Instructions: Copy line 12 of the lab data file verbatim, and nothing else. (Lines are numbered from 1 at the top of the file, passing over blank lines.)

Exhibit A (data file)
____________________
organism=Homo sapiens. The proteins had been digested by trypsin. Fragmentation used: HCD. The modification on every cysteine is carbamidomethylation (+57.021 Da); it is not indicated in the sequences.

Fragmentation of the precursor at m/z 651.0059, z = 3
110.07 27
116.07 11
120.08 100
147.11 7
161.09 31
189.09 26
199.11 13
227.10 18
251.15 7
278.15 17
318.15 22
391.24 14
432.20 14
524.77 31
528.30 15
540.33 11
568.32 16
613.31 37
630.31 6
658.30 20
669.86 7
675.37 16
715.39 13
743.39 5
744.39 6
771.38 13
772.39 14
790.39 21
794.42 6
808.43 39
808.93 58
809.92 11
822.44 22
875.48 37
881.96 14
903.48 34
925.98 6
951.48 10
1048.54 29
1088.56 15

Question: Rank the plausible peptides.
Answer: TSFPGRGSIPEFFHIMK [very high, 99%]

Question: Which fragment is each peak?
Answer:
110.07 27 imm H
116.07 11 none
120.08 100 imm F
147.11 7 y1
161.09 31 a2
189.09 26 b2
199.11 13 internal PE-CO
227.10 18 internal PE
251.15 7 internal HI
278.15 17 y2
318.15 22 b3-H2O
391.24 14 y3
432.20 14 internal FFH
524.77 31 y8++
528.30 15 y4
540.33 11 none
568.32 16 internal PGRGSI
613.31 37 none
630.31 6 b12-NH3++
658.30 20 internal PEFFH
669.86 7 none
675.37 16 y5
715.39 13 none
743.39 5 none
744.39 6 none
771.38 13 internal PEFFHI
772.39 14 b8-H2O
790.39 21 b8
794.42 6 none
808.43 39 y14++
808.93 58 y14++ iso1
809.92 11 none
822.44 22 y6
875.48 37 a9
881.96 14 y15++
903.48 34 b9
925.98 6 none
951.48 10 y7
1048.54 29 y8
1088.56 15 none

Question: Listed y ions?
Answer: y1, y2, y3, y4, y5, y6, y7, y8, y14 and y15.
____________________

278.15 17